- by Always Art Staff

Commissions are great opportunities to earn money for your work, gain visibility, and access audiences that may not be within your network. Whether for a private collector, a company, or an organization, commissions can challenge your skills and elevate your career. Before you start, you should ensure you have all your bases covered by setting up thorough and detailed pricing agreements and contracts. Commissions are professional partnerships, so it’s important to treat it as a business exchange and act professionally in the process.


When you are quoting your client for the price of the commission, you will need to remember to consider factors such as:

  • The time it will take you to complete the work. Don’t undersell yourself. Make sure the time and cost are worth your effort.
  • The cost of the materials you will use and buy. Ensure the price includes an exhaustive list, don’t pay for anything out of pocket.
  • The skill level and years of experience you bring to the project. The more experienced you get, the more you can charge.
  • How much market demand is there? You can charge more if you are getting numerous inquiries at a time.

There are many ways to calculate pricing, and often, a combination of these three main categories is a good way to develop your quote:

  • Hourly rate: This means you decide what you want to earn per hour, estimate how long the project will take you, and multiply those numbers to develop a total cost. This can be a good option because it is straightforward, and you can budget extra time for all tasks related to the project, but it is sometimes difficult to estimate the time involved, and for some art practices, time isn’t the primary factor.
  • Flat fee: With this pricing structure, you determine a rate you charge for projects of a specific type or size and charge the same amount every time. This can be a straightforward option for both the artist and the client, but it also usually means you are missing out on the opportunity to charge more when appropriate.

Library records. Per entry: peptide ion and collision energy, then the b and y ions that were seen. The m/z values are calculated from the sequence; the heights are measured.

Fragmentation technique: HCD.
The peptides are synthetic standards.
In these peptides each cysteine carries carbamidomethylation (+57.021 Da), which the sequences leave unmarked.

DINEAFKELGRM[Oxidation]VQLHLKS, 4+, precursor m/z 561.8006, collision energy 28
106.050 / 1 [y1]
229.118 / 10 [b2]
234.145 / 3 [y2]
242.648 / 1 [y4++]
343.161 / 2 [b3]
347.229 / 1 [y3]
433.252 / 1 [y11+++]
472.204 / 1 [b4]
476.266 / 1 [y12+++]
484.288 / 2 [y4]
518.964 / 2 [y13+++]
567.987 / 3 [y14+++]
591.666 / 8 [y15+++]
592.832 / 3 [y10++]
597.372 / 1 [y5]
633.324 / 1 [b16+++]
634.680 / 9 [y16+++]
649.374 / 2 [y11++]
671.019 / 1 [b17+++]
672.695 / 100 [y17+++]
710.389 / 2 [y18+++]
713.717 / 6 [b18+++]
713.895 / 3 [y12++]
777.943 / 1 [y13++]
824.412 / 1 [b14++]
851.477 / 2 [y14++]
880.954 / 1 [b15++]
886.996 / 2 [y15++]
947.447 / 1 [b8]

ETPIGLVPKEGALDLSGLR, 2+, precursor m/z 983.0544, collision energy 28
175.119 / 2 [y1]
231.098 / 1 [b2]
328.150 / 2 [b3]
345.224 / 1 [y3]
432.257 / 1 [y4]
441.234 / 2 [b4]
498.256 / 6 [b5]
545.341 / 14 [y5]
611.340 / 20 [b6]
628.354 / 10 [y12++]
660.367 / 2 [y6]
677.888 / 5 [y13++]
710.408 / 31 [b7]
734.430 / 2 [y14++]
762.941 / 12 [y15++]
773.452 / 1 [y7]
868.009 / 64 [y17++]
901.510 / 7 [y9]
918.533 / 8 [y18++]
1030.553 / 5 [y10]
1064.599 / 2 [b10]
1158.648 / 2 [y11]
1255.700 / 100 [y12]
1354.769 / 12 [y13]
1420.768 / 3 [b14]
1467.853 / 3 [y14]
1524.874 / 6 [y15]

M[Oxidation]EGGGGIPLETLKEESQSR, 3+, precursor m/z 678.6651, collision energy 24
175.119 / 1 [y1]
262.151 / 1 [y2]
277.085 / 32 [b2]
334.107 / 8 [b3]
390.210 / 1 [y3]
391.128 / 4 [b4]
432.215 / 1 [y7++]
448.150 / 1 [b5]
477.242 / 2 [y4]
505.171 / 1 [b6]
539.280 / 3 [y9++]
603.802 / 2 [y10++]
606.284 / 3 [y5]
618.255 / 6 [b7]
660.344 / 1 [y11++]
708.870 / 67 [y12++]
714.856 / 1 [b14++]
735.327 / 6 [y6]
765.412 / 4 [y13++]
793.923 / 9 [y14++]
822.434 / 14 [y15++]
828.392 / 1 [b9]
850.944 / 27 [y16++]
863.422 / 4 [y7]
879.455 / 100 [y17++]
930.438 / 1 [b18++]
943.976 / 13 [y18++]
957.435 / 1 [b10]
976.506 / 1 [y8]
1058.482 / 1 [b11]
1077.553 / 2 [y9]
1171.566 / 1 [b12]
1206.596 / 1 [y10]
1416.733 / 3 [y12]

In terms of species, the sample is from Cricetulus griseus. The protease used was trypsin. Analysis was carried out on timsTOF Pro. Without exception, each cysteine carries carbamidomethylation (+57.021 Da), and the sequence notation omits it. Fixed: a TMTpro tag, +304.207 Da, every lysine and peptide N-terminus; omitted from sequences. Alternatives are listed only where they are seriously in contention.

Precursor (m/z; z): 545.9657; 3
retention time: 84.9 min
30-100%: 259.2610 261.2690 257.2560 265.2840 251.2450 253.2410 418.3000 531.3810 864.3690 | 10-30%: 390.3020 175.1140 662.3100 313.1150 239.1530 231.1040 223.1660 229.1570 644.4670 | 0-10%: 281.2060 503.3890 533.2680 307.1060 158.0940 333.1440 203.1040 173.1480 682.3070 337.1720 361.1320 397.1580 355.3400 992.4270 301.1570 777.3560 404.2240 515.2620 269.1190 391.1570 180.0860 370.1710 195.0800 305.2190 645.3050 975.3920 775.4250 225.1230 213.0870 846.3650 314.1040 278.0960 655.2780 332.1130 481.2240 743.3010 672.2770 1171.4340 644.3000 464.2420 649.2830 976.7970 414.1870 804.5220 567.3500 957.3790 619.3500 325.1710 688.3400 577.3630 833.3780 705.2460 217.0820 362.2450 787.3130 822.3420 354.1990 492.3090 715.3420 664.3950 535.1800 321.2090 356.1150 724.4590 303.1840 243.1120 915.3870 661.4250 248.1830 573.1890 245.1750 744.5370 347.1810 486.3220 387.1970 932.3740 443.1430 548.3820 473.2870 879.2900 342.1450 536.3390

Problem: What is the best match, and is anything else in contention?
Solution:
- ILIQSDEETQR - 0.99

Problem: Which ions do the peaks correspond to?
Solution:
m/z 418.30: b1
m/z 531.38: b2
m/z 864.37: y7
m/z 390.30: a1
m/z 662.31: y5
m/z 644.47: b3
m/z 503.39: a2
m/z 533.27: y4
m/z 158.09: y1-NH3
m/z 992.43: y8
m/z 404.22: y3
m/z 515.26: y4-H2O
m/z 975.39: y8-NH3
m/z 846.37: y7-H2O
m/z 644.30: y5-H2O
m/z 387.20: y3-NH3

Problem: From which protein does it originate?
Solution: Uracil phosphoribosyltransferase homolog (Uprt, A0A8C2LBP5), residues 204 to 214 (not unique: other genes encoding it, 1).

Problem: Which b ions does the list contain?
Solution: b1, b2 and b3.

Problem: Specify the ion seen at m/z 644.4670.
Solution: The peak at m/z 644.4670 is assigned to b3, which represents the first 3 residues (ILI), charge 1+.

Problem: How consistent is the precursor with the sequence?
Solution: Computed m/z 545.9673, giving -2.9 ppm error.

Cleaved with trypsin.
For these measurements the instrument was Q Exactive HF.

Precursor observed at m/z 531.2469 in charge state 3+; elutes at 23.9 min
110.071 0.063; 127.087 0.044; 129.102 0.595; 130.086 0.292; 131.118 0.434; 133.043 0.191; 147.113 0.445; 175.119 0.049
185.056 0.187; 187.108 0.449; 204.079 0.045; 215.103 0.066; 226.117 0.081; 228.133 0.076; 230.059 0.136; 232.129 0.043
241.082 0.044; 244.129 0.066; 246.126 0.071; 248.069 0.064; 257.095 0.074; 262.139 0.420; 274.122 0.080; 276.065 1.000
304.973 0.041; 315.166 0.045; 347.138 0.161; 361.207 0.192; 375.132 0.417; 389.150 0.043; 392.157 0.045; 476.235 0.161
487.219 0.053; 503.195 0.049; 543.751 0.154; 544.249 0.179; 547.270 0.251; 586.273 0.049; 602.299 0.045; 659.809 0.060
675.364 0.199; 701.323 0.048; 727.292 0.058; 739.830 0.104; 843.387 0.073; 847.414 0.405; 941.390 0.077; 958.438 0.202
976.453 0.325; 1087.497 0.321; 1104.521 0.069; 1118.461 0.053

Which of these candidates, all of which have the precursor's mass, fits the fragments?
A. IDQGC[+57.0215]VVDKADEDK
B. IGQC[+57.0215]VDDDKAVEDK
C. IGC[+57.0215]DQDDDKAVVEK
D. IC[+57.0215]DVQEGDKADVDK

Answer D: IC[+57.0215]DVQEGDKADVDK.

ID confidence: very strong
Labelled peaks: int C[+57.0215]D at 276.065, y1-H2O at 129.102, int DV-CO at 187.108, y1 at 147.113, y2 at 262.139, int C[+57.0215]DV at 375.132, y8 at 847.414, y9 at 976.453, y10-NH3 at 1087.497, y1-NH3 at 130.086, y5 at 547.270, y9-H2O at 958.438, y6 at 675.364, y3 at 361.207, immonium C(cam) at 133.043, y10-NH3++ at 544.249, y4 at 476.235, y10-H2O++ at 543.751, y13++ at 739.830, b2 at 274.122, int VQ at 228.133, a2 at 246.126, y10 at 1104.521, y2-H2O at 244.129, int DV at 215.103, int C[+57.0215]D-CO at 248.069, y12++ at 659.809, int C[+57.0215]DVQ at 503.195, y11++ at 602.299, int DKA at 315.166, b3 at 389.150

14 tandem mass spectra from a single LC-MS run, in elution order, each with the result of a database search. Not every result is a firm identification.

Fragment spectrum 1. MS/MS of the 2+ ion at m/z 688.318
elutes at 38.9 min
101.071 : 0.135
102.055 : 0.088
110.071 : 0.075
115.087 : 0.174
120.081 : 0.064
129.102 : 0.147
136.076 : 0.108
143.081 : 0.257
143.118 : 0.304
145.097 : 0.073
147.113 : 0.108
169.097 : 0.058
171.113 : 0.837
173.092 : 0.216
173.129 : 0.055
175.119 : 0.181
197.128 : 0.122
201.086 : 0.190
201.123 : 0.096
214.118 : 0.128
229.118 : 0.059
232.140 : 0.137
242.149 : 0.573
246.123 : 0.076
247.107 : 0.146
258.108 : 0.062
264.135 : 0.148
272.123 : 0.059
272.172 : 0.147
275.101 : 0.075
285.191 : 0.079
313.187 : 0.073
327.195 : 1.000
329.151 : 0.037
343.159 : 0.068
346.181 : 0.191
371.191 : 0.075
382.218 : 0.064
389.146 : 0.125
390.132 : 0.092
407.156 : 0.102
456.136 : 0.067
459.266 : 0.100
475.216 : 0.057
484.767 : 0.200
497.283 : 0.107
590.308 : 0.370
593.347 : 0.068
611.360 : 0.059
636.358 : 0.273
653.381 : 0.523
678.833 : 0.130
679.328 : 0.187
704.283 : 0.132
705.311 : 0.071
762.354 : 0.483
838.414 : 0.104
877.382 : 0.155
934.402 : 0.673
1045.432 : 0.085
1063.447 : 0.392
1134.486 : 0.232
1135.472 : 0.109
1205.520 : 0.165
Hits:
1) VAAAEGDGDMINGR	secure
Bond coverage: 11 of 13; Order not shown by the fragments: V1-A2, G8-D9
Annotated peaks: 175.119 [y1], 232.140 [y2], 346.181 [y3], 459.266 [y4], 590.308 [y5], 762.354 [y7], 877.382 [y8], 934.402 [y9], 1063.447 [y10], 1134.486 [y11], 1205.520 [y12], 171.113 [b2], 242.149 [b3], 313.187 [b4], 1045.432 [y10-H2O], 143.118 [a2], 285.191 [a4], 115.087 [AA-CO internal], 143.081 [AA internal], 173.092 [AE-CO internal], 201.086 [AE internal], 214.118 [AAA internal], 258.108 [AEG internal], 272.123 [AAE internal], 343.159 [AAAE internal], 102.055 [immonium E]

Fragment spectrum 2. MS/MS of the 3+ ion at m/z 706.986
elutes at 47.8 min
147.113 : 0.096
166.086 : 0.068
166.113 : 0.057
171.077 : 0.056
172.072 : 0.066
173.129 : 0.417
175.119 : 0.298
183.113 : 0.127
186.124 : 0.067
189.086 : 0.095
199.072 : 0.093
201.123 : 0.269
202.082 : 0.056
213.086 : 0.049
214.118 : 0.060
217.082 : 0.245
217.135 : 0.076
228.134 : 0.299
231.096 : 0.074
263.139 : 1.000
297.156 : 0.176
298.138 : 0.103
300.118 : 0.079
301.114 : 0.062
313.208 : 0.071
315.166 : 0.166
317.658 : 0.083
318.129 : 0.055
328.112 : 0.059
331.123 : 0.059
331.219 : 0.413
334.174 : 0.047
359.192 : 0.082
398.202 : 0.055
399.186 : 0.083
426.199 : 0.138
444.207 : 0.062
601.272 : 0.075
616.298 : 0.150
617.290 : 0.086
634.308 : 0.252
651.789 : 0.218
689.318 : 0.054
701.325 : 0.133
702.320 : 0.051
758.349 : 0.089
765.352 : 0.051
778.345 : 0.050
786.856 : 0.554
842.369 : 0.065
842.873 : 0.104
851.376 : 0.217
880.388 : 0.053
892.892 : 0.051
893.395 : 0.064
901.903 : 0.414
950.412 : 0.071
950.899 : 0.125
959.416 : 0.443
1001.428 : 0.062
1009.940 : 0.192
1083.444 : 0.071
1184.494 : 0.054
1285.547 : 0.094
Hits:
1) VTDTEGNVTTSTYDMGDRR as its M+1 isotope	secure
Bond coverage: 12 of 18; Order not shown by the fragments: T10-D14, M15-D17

• Value-based pricing: This is the most conceptual option and requires you to set the price based on the consumer’s perceived value of the item. The benefits of this method are the potential for high earnings; however, it can be hard to guess the correct cost since there is no baseline.

Common pricing mistakes to avoid:

  • Undercharge or overcharge: Ask other people in your network who have the experience to help you develop your prices in the beginning.
  • Inconsistency: Make sure your pricing follows the same logic so you know how to quote from project to project.
  • Forgetting to adjust prices over time: As you gain more experience, you should increase your prices.


It is essential to develop comprehensive contracts when you set up your commissions to ensure all parties have the same expectations and are on the same page. Contracts are legally binding and set the relationship between the artists and client, including details about pay, scope of work, timeline, etc.

Here are some essential elements of a commission contract:

  • Scope of work: Clearly define the materials, size, and concept for the end product. This should also outline how any changes to the scope of work will be handled so that if the client makes a sudden request, you have terms to list to explain what you can offer.
  • Timeline: Detail the final deadline and any progress deadlines along the way.
  • Payment: What the price will be, how it will be paid, and when. Include fees for cancellations or late payments.
  • Intellectual property rights: This should outline details about ownership, the use of the artwork, and whether it is available for commercial purposes.

There are numerous resources online where you can download commission templates. There is no need to create one from scratch. Here are some options: PandaDoc, Wonder Legal, Salt Lake Public Art, and Archway Gallery. Some of these are blank templates; others are examples from specific organizations that you can use as a baseline.

General best practices

  • Keep everything in writing: Communicate via email with your clients, so you have a paper trail of your agreements. If you have a phone call, follow up in an email summarizing your discussion. Keep a professional business tone throughout all communication.
  • Scope of work issues: If a client begins to show expectations beyond what was agreed in the contract, always point them to the contract and outline what you can do to make their request possible. (i.e., creating an add-on project with a separate fee and deadline).
  • Be professional: How you act and communicate with your clients will begin to establish your reputation. Build a strong reputation by having professionalism and boundaries with your interactions.
  • Protect your work: Ensure you have stipulated the intellectual property rights within your contract so you don’t get taken advantage of. Speak to a professional if your needs are unclear, and conduct extensive online research from reputable sources.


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